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Keeping an eye on outgoings and profit margins is an everyday occurrence for businesses, but it’s important for company accountants to keep a close eye on the margin of safety, too.
What is the margin of safety?
Margin of safety, also known as MOS, is the difference between your breakeven point and actual sales that have been made. Any revenue that takes your business above break even can be considered the margin of safety, this is once you have considered all the fixed and variable costs that the company must pay. So, the margin of safety definition is the quantifiable distance you are from being unprofitable. It’s essentially a cushion that allows your business to experience some losses, as most companies do from time to time, and not suffer too much negative impact. The bigger the margin is, the lower the risk of insolvency.
How to calculate margin of safety
The margin of safety is the difference between two figures, so it is a simple matter of subtraction. For example, if Company A made $200,000 in sales with a breakeven point of $100,000, they would have following margin of safety:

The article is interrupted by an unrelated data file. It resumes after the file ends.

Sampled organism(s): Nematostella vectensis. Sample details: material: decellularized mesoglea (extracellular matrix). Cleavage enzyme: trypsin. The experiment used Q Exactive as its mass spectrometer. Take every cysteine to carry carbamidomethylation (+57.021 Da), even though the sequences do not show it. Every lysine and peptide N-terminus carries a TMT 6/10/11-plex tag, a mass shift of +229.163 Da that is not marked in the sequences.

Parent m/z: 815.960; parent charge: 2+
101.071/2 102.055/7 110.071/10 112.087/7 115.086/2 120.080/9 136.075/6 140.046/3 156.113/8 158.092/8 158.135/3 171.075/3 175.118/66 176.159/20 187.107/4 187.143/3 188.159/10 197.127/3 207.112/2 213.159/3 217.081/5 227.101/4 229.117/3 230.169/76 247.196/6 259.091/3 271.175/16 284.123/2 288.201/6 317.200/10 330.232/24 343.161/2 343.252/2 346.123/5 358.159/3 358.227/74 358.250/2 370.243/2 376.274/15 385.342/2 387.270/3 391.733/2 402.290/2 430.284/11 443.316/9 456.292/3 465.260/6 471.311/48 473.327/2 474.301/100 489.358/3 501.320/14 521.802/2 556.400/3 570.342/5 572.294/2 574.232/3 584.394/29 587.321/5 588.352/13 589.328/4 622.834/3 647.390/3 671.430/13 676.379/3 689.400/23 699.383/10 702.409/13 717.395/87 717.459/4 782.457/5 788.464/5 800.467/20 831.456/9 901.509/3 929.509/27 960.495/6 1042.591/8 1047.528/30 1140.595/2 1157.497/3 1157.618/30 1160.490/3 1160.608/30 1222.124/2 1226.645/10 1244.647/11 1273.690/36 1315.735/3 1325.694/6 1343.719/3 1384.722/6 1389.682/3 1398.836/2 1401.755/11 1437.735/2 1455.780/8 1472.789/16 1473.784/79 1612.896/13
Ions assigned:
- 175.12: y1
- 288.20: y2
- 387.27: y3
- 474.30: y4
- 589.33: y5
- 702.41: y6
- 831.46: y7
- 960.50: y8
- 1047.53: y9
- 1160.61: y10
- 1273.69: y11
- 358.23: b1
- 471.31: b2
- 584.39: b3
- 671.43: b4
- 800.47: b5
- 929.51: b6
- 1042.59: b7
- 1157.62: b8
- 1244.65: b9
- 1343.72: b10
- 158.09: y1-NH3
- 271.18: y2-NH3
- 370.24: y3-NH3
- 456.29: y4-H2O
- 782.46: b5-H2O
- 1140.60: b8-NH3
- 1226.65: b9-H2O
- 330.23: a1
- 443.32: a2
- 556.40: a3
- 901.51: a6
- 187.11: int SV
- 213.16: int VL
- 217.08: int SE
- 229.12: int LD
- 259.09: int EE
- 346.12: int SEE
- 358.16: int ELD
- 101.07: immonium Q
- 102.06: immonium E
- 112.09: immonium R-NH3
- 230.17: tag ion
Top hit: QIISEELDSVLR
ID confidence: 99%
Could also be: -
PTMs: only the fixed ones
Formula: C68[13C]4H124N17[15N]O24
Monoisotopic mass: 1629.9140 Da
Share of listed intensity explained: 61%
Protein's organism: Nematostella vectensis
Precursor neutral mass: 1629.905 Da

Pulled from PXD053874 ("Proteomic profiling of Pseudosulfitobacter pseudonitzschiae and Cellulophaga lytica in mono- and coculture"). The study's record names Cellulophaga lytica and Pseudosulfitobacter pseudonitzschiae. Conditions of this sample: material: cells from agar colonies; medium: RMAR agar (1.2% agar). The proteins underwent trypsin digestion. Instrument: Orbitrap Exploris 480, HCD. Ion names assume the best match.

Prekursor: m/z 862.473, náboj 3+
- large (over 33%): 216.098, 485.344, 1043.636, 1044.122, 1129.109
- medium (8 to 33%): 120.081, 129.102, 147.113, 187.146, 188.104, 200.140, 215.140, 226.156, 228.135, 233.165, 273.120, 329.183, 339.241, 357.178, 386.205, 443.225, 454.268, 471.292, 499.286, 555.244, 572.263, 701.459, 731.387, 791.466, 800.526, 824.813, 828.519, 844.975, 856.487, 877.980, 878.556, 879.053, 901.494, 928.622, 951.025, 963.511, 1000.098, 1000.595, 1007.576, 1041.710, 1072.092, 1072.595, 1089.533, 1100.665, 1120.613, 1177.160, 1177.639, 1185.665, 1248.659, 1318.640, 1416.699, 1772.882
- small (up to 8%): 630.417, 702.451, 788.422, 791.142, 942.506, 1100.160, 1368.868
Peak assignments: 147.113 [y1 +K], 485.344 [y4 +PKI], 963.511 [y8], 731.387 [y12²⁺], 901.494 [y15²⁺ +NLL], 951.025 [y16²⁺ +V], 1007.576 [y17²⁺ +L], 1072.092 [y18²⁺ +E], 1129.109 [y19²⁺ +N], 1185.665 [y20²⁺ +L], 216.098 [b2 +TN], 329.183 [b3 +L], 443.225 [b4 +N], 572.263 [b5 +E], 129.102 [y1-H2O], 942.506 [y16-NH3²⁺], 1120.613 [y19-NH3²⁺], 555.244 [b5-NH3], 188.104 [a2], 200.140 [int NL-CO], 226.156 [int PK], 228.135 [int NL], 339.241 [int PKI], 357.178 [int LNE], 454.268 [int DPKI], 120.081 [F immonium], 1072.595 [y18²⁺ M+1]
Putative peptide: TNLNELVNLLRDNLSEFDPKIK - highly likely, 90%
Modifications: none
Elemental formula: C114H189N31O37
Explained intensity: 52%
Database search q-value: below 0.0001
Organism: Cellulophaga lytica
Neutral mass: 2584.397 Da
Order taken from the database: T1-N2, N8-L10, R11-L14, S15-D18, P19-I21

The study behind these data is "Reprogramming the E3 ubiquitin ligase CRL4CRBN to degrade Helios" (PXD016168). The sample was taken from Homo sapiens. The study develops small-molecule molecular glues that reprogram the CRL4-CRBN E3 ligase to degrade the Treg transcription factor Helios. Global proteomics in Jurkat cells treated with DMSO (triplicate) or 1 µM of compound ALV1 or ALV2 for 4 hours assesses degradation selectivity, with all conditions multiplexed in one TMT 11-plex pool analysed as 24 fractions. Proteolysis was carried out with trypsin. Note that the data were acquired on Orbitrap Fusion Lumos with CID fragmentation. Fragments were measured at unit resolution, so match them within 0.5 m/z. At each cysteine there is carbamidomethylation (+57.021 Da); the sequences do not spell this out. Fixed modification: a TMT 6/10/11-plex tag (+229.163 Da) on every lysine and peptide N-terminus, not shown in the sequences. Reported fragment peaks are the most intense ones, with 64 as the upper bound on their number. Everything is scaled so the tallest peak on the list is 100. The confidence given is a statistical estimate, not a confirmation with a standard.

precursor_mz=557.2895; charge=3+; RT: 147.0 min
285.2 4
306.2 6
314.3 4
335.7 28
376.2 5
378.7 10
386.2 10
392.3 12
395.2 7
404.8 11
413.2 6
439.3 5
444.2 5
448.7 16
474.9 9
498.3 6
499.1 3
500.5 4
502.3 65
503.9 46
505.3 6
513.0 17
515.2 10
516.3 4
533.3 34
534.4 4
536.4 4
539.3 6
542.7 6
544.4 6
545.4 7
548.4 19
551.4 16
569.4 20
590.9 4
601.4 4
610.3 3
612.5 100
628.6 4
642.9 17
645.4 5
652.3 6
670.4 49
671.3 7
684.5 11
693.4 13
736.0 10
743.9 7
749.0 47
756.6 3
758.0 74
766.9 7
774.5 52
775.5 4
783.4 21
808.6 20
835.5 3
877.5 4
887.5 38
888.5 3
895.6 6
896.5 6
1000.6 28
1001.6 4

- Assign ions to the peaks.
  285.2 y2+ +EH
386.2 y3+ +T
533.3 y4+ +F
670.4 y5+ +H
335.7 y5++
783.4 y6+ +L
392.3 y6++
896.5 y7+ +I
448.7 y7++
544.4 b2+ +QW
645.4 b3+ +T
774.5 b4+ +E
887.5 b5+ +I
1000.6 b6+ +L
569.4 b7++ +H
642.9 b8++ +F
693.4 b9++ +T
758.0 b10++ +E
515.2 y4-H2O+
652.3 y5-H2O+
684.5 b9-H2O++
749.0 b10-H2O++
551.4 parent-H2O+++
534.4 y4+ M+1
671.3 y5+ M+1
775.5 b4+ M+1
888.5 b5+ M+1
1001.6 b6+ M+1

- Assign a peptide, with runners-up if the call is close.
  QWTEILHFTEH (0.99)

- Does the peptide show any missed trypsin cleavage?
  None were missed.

Margin of safety
However, the margin of safety can also be represented as a percentage. Knowing how to calculate the margin of safety depends on how you wish to present it.
Margin of safety formula
You can use the below margin of safety formula to find your MOS percentage:
The margin of safety percentage can also be worked out using forecasted sales, for businesses strategizing for the future. The margin of safety formula can also be applied to different departments within a single company to define how risky they may be. The same goes for individual services or products. Depending on the situation, a low margin of safety may be a risk a company is willing to take if they also predict future improvement for the selected product or department.
What is a good margin of safety percentage?
Generally speaking, the higher your margin of safety, the better. The value represented by your margin of safety is your buffer against becoming unprofitable, which will vary depending on your business.
For example, if your margin of safety is around $10,000 but your selling price per unit is $5,000, that means you can only lose a sale of two units before your business is in serious trouble. So, while $10,000 may be a big buffer to some businesses, it may barely be enough for others.
In the case of units, the following margin of safety formula can be used:
This means if Company A is selling a unit at $100 each, the formula might look like this:
That gives a buffer of 1000 units before the business becomes unprofitable, i.e., Company A could lose 1000 sales and still break even, and those 1000 sales above break even directly translate into profit. Businesses can use this information to decide if they want to expand or reevaluate their inventory, it can also help them decide how secure they are moving forwards. Seasonal goods, for example, may need to keep any eye on this margin to guide them through off-peak sales periods.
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